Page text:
I understand that hormones will work differently every pregnancy but I felt sorry for myself – which was not helping me address the situation in a healthy, positive way. And, because I was already into my third trimester, the doctor was clear that I did not have much time to lower my numbers with a new diet and exercise and I could end up on insulin, in a few weeks.

Angst

Then… reality hit me, and it was extremely overwhelming. Even though I don’t eat sugar often, we do enjoy carbs with our meals and I didn’t know where to start. While I was too embarrassed to ask questions, I had so many resources at my fingertips.

Don’t hesitate to ask for help, changes and transitions are not easy, but once you do it for a couple of weeks it will starts to become your new normal. You will probably have access to a dietician – make sure to meet with them and ask all your questions. They will be able to share some great tips on how to make these changes smoother. I even joined a great Facebook group Gestational Diabetes Support Group – it is a group of (expecting) mothers who share their ideas and experiences. They are not medical professionals but I was able to get some really good ideas for snacks and meals to incorporate in my diet. For example, I am able to search the group for suggestions of brands that could work into my diet such as Kodiak Cakes (Carb-Conscious Buttermilk), Premier Protein, and Barilla Protein + for pasta cravings. These suggestions are higher in protein and lower in carbs which work perfectly for a GD diet.

Self-Care

I am a few weeks in to my new routine and I am starting to find a new balance.  And, to be honest, I’ve found it to be a positive change. I rotate a few meals that work for me, I try to mix up my snacks, and I focus on my water intake. I hadn’t realized how dehydrated I had been lately. However, the biggest change was my compulsory daily exercise. Part of my gestational diabetes management is to incorporate for 45-60 mins of exercise a day – contrasted with almost zero beforehand – except of course to chase after my toddler!

After dinner, my husband and toddler have some daddy/son time and do bath time and bedtime without me while I unwind a little and focus on exercising: I either go to the basement to do a relaxing yet toning prenatal yoga session or I go for a walk and listen to a podcast. Not only am I focusing on my physical health, but I am also having some much needed “me” time. Spending time alone walking in my neighborhood and listening to a podcast or doing a yoga session has done wonders for my well-being. Need some suggestions for great podcasts during your walk? Check these out. Or, if you are into true crime like me, you’ll love this list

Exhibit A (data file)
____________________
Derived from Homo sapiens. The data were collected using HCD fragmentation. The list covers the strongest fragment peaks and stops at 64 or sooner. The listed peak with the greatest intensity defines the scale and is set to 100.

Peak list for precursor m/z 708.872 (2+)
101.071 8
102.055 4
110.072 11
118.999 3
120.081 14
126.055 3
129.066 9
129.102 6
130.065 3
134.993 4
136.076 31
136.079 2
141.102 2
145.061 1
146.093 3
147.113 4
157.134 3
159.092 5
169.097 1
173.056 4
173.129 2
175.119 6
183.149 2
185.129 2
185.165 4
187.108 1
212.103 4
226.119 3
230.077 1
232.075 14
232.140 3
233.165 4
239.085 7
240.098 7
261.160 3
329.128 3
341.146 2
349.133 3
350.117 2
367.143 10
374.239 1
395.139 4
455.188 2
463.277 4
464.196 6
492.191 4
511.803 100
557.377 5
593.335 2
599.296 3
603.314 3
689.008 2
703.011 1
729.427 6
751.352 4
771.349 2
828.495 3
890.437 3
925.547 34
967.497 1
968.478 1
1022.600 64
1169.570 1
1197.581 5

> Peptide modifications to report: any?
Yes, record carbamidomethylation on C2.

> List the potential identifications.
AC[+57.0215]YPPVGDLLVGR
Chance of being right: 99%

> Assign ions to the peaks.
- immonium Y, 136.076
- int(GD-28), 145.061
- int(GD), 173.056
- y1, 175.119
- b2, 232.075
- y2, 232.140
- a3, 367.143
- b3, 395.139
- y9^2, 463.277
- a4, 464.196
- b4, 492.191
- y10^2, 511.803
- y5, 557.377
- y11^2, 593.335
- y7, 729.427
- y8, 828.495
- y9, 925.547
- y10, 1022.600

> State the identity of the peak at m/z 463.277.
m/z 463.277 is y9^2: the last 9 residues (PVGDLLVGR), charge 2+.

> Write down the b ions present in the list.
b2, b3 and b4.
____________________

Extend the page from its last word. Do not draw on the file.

While not ideal, Gestational Diabetes is starting to be more and more manageable for me and has instilled some healthy habits that I plan to carry on after I have this baby. But, I am still impatiently waiting for the huge plate of sushi as my first meal postpartum!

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Léah Lavender
Léah was born and raised in Abu Dhabi in a Lebanese family and grew up speaking three languages: French, English and Arabic. She moved to Australia for college where she met her Wichita-born husband, Paul, while they were both completing their graduate degrees. After getting married in Lebanon, they had a brief stop in San Francisco before deciding to make Wichita home. Since becoming a mother to a very cheeky and energetic toddler, Levi (2018), Léah has slowly transitioned from full-time community building work with the Greater Wichita Partnership into a more flexible contract role allowing her more time to build castles, blow bubbles, and raise Levi multilingual.